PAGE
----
There was a time, as late as a couple of weeks ago, when we wondered whether the Tampa Bay Lightning would even bother to make Steven Stamkos a legitimate contract offer. Whether general manager Steve Yzerman even saw Stamkos as the type of player worthy of a huge money, long-term deal.
Then Jonathan Drouin walked away from the organization, and around the same time word leaked of an offer worth $8.5 million a year.
Did one have to do with the other? Did Yzerman realize that he was going to have to lose Drouin, so he had to keep Stamkos?
We’ll likely never know, but what the contract offer did prove was that Tampa is ready to pay something approaching superstar dollars for their superstar. Can $8.5 million stretch its way to an AAV of $9.5 million?
If so Stamkos, who turns 26 on Feb. 7, will likely be in Tampa until at least his young 30s.
With the Toronto Maple Leafs visiting Tampa tonight however, Leafs Nation still clings to the hope that a Markhan boy might come home to join the program in Toronto. But here’s a better question: Can a former 50-goal scorer get back to that level again?
Not surprisingly, a 51-goal season for Stamkos as a 19-year-old sophomore — then a 60-goal campaign two seasons later — has proved a difficult pace for Stamkos to keep. He’s become a dependable all-around centre/winger who is still a lock for 40 goals, even if he’s a few goals behind pace heading into the All-Star break.
Yet, somehow, there’s been questions surrounding his future in Tampa.
Why wouldn’t the team that drafted him simply say, “We’ve got a 40-goal man here who is good in the community, a humble person and a fine leader. We’ll never do better than this, so let’s lock him up.”
Then again, how was it that Stamkos ranked fourth in ice time among Lightning forwards in the playoffs last spring, averaging just 18:33? Alex Killorn played more (20:10), which baffled everyone at the Stanley Cup Final between the Lightning and the Chicago Blackhawks.
“I think some of the best games he’s played, he’s played 14 (minutes), he’s played 19, he’s played 17,” said Lightning head coach Jon Cooper, in a confusing quote issued after a 2-1 Game 1 loss to Chicago. “Stammer is one of our leaders. He plays top‑line minutes. He plays on the power play. When we’re down a goal, when we’re up a goal, he’s on the ice.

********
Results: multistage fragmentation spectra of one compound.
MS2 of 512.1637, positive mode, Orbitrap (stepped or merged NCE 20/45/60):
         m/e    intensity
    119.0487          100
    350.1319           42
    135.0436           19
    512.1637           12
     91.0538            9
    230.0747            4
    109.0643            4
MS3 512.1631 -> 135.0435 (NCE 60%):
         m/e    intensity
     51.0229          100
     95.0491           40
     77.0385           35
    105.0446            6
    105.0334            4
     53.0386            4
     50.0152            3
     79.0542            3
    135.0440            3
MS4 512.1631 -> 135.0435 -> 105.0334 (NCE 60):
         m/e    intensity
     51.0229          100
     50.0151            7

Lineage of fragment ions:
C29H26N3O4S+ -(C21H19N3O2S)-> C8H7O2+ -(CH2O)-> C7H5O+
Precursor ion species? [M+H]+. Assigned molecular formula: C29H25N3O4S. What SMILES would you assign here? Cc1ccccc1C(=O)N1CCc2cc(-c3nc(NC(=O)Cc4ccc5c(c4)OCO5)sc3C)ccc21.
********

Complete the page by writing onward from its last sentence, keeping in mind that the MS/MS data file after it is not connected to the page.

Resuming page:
“We don’t sit here and say, ‘Gosh, if we would have had Stammer on the ice that extra minute, the game would have changed.’”
Maybe they should. Stamkos played 17:17 in Game 1, and though his ice time rose to over 21 minutes in three of the last four games of the series he never scored a goal in his first Cup Final.
Do we blame that on ice time, linemates, or should Stamkos simply look in the mirror on a goalless Final? Maybe the opposing coaches have figured him out?
Somehow, the entire National Hockey League knows that Alex Ovechkin is going to one-time the puck from that left circle — especially on the power play — yet he still finds that opportunity game after game.
Stamkos scored that same goal with regularity earlier in his career, but he doesn’t get that shot with nearly the same regularity anymore. Watch him tonight: Does Stamkos set up at the left circle as a genuine scoring threat, or does the Tampa power play use him there as a decoy? Does he have the proper right-handed set-up man that Tampa has struggled to find?
Do the Leafs have that player? Or would they need to find that rare, right-hand shot defenceman who can put it on a tee for Stamkos? Could Drouin have been that player, even though he’s a left-hand shot?
Why is that Ovechkin plays the entire two minutes of a power play, but Stamkos does not?
All things to ponder this evening, as you watch Steven Stamkos play for his future team, Tampa. Or is that against his future team, Toronto?